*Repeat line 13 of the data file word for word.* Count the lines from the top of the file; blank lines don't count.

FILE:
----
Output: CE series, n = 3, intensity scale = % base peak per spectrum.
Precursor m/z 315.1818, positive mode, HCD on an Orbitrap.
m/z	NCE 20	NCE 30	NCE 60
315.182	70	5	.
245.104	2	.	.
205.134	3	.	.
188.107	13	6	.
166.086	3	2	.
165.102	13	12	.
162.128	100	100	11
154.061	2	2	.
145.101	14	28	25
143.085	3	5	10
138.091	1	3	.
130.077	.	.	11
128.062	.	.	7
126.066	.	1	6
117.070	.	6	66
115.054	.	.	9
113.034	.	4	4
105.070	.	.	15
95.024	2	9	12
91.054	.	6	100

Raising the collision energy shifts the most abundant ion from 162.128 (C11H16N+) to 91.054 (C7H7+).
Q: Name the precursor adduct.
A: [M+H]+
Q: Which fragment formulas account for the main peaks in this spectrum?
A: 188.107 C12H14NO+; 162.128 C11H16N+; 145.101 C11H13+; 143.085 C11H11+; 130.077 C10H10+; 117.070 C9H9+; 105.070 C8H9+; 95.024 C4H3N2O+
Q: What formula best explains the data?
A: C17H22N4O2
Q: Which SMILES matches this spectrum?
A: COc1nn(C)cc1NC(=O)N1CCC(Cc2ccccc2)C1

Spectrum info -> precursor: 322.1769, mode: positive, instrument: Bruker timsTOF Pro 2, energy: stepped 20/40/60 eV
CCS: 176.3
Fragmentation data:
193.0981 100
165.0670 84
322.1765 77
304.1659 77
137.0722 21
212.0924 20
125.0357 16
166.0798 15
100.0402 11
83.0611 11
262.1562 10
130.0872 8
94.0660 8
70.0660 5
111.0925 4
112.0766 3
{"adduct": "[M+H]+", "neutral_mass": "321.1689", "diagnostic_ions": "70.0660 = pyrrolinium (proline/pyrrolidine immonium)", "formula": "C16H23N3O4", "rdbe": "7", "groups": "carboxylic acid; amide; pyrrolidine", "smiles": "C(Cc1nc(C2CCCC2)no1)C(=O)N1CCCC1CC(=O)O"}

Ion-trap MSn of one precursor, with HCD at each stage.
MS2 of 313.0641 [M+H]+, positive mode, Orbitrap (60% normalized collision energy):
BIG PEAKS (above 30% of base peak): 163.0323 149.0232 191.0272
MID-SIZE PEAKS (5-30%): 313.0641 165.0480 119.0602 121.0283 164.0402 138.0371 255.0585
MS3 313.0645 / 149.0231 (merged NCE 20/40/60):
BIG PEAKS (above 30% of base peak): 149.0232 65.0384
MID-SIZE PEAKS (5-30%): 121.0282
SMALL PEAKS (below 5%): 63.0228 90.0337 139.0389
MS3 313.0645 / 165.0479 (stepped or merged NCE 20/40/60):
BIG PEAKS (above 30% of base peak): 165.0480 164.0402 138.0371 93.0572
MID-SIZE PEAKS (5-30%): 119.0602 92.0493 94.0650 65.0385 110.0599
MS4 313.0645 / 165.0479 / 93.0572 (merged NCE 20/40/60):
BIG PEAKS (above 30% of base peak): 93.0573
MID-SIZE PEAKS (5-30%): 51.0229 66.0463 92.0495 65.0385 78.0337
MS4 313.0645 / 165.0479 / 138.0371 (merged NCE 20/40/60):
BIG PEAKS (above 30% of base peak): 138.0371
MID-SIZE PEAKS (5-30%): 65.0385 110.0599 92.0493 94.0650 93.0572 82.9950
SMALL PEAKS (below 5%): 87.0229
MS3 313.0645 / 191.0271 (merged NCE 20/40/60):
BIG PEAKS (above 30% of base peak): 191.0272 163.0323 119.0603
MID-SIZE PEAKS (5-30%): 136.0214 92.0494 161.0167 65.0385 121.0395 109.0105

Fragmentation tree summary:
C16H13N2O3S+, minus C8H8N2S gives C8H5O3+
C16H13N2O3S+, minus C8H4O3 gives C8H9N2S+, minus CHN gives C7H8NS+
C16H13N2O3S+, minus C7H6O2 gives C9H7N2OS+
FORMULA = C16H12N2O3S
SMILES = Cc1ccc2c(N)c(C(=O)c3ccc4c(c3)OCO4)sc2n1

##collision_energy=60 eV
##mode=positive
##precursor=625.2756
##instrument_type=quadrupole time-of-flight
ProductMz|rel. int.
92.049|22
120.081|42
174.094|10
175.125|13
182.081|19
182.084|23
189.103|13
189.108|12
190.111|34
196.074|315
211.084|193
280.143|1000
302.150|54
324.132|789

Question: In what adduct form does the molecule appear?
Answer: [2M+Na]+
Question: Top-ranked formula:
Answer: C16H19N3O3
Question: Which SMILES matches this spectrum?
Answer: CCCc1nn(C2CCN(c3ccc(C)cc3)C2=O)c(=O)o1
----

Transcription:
143.085	3	5	10